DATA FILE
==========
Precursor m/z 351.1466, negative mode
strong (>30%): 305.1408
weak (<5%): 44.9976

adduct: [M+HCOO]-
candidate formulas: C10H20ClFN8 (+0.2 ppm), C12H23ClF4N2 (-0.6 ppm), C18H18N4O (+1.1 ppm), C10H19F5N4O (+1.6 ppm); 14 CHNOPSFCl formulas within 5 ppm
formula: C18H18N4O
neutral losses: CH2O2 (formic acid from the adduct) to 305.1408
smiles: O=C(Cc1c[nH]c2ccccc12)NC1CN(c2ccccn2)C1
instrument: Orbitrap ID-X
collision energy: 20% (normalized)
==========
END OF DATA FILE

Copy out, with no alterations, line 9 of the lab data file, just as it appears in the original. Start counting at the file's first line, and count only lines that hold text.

instrument: Orbitrap ID-X